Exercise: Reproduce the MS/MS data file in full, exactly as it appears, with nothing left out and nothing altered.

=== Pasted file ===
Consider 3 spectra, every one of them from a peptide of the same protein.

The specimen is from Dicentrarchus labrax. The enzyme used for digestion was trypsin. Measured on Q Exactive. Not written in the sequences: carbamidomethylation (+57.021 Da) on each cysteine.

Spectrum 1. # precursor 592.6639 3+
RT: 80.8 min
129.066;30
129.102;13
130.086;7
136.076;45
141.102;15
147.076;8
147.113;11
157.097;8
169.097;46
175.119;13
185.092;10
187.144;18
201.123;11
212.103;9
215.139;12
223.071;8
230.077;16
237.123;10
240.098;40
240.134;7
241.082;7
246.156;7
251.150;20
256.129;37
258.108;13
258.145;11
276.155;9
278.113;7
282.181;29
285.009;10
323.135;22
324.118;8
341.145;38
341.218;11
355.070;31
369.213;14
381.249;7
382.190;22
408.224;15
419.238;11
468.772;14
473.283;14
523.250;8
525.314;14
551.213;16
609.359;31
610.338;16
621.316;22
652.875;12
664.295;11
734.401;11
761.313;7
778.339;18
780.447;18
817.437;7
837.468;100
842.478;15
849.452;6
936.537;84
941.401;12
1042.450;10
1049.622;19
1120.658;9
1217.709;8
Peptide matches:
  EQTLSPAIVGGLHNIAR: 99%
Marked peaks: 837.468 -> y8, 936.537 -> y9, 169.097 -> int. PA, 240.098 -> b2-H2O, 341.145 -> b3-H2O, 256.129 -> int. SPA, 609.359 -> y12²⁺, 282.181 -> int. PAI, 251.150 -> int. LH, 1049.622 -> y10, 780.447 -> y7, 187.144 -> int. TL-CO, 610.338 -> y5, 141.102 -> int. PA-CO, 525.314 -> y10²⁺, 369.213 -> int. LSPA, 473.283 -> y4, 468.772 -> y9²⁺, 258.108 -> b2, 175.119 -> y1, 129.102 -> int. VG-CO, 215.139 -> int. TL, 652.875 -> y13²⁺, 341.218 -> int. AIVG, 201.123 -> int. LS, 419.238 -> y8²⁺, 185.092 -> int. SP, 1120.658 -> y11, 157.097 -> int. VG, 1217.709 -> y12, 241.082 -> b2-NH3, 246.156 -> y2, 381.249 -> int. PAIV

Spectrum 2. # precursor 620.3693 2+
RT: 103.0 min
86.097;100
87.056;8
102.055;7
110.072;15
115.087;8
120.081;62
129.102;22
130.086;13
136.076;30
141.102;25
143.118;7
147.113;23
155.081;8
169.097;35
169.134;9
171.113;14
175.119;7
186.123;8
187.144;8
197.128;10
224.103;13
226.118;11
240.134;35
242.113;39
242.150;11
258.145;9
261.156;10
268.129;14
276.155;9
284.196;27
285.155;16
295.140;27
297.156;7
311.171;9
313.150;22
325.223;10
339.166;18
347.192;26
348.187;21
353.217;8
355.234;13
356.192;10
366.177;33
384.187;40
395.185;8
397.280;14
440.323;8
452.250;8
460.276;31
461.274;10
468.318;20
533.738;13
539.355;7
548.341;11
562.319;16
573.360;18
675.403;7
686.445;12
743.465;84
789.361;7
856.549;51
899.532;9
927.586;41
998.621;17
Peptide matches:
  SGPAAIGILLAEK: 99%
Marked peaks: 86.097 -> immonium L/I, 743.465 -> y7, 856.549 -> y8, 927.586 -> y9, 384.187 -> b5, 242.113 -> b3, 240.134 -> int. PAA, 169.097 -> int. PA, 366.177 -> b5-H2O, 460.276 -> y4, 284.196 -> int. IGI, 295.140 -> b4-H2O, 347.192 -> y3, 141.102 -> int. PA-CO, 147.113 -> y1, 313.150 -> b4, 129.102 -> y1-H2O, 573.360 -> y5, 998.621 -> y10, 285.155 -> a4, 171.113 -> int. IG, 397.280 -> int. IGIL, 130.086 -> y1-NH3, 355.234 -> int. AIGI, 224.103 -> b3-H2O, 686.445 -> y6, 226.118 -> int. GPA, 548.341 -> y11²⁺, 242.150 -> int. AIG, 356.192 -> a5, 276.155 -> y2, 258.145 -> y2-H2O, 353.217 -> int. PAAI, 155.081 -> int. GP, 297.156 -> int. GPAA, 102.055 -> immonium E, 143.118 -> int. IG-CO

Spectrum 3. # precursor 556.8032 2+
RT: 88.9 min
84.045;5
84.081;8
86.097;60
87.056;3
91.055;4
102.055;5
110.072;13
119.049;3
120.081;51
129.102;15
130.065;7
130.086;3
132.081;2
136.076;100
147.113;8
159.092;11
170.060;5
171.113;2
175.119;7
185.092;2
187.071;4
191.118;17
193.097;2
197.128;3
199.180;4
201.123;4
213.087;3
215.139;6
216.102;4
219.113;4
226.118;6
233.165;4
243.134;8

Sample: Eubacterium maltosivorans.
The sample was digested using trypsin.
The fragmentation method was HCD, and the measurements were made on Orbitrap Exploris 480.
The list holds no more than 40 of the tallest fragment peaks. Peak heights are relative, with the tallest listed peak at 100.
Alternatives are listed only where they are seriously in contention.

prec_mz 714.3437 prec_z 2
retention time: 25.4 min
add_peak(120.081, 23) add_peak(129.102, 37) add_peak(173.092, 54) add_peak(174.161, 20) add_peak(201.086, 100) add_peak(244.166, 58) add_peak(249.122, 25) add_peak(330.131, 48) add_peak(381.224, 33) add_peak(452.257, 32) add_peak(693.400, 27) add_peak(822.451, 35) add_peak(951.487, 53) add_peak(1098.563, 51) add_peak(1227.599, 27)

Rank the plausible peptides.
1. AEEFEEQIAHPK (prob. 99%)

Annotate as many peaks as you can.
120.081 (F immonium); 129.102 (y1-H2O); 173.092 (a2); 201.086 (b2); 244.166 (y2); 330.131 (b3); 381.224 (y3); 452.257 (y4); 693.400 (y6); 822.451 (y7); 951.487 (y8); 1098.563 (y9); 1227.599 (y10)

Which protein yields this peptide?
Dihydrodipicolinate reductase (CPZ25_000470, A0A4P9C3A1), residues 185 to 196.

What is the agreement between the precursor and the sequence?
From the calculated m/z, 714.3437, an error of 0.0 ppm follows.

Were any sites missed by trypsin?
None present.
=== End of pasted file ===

Consider 3 spectra, every one of them from a peptide of the same protein.

The specimen is from Dicentrarchus labrax. The enzyme used for digestion was trypsin. Measured on Q Exactive. Not written in the sequences: carbamidomethylation (+57.021 Da) on each cysteine.

Spectrum 1. # precursor 592.6639 3+
RT: 80.8 min
129.066;30
129.102;13
130.086;7
136.076;45
141.102;15
147.076;8
147.113;11
157.097;8
169.097;46
175.119;13
185.092;10
187.144;18
201.123;11
212.103;9
215.139;12
223.071;8
230.077;16
237.123;10
240.098;40
240.134;7
241.082;7
246.156;7
251.150;20
256.129;37
258.108;13
258.145;11
276.155;9
278.113;7
282.181;29
285.009;10
323.135;22
324.118;8
341.145;38
341.218;11
355.070;31
369.213;14
381.249;7
382.190;22
408.224;15
419.238;11
468.772;14
473.283;14
523.250;8
525.314;14
551.213;16
609.359;31
610.338;16
621.316;22
652.875;12
664.295;11
734.401;11
761.313;7
778.339;18
780.447;18
817.437;7
837.468;100
842.478;15
849.452;6
936.537;84
941.401;12
1042.450;10
1049.622;19
1120.658;9
1217.709;8
Peptide matches:
  EQTLSPAIVGGLHNIAR: 99%
Marked peaks: 837.468 -> y8, 936.537 -> y9, 169.097 -> int. PA, 240.098 -> b2-H2O, 341.145 -> b3-H2O, 256.129 -> int. SPA, 609.359 -> y12²⁺, 282.181 -> int. PAI, 251.150 -> int. LH, 1049.622 -> y10, 780.447 -> y7, 187.144 -> int. TL-CO, 610.338 -> y5, 141.102 -> int. PA-CO, 525.314 -> y10²⁺, 369.213 -> int. LSPA, 473.283 -> y4, 468.772 -> y9²⁺, 258.108 -> b2, 175.119 -> y1, 129.102 -> int. VG-CO, 215.139 -> int. TL, 652.875 -> y13²⁺, 341.218 -> int. AIVG, 201.123 -> int. LS, 419.238 -> y8²⁺, 185.092 -> int. SP, 1120.658 -> y11, 157.097 -> int. VG, 1217.709 -> y12, 241.082 -> b2-NH3, 246.156 -> y2, 381.249 -> int. PAIV

Spectrum 2. # precursor 620.3693 2+
RT: 103.0 min
86.097;100
87.056;8
102.055;7
110.072;15
115.087;8
120.081;62
129.102;22
130.086;13
136.076;30
141.102;25
143.118;7
147.113;23
155.081;8
169.097;35
169.134;9
171.113;14
175.119;7
186.123;8
187.144;8
197.128;10
224.103;13
226.118;11
240.134;35
242.113;39
242.150;11
258.145;9
261.156;10
268.129;14
276.155;9
284.196;27
285.155;16
295.140;27
297.156;7
311.171;9
313.150;22
325.223;10
339.166;18
347.192;26
348.187;21
353.217;8
355.234;13
356.192;10
366.177;33
384.187;40
395.185;8
397.280;14
440.323;8
452.250;8
460.276;31
461.274;10
468.318;20
533.738;13
539.355;7
548.341;11
562.319;16
573.360;18
675.403;7
686.445;12
743.465;84
789.361;7
856.549;51
899.532;9
927.586;41
998.621;17
Peptide matches:
  SGPAAIGILLAEK: 99%
Marked peaks: 86.097 -> immonium L/I, 743.465 -> y7, 856.549 -> y8, 927.586 -> y9, 384.187 -> b5, 242.113 -> b3, 240.134 -> int. PAA, 169.097 -> int. PA, 366.177 -> b5-H2O, 460.276 -> y4, 284.196 -> int. IGI, 295.140 -> b4-H2O, 347.192 -> y3, 141.102 -> int. PA-CO, 147.113 -> y1, 313.150 -> b4, 129.102 -> y1-H2O, 573.360 -> y5, 998.621 -> y10, 285.155 -> a4, 171.113 -> int. IG, 397.280 -> int. IGIL, 130.086 -> y1-NH3, 355.234 -> int. AIGI, 224.103 -> b3-H2O, 686.445 -> y6, 226.118 -> int. GPA, 548.341 -> y11²⁺, 242.150 -> int. AIG, 356.192 -> a5, 276.155 -> y2, 258.145 -> y2-H2O, 353.217 -> int. PAAI, 155.081 -> int. GP, 297.156 -> int. GPAA, 102.055 -> immonium E, 143.118 -> int. IG-CO

Spectrum 3. # precursor 556.8032 2+
RT: 88.9 min
84.045;5
84.081;8
86.097;60
87.056;3
91.055;4
102.055;5
110.072;13
119.049;3
120.081;51
129.102;15
130.065;7
130.086;3
132.081;2
136.076;100
147.113;8
159.092;11
170.060;5
171.113;2
175.119;7
185.092;2
187.071;4
191.118;17
193.097;2
197.128;3
199.180;4
201.123;4
213.087;3
215.139;6
216.102;4
219.113;4
226.118;6
233.165;4
243.134;8

Sample: Eubacterium maltosivorans.
The sample was digested using trypsin.
The fragmentation method was HCD, and the measurements were made on Orbitrap Exploris 480.
The list holds no more than 40 of the tallest fragment peaks. Peak heights are relative, with the tallest listed peak at 100.
Alternatives are listed only where they are seriously in contention.

prec_mz 714.3437 prec_z 2
retention time: 25.4 min
add_peak(120.081, 23) add_peak(129.102, 37) add_peak(173.092, 54) add_peak(174.161, 20) add_peak(201.086, 100) add_peak(244.166, 58) add_peak(249.122, 25) add_peak(330.131, 48) add_peak(381.224, 33) add_peak(452.257, 32) add_peak(693.400, 27) add_peak(822.451, 35) add_peak(951.487, 53) add_peak(1098.563, 51) add_peak(1227.599, 27)

Rank the plausible peptides.
1. AEEFEEQIAHPK (prob. 99%)

Annotate as many peaks as you can.
120.081 (F immonium); 129.102 (y1-H2O); 173.092 (a2); 201.086 (b2); 244.166 (y2); 330.131 (b3); 381.224 (y3); 452.257 (y4); 693.400 (y6); 822.451 (y7); 951.487 (y8); 1098.563 (y9); 1227.599 (y10)

Which protein yields this peptide?
Dihydrodipicolinate reductase (CPZ25_000470, A0A4P9C3A1), residues 185 to 196.

What is the agreement between the precursor and the sequence?
From the calculated m/z, 714.3437, an error of 0.0 ppm follows.

Were any sites missed by trypsin?
None present.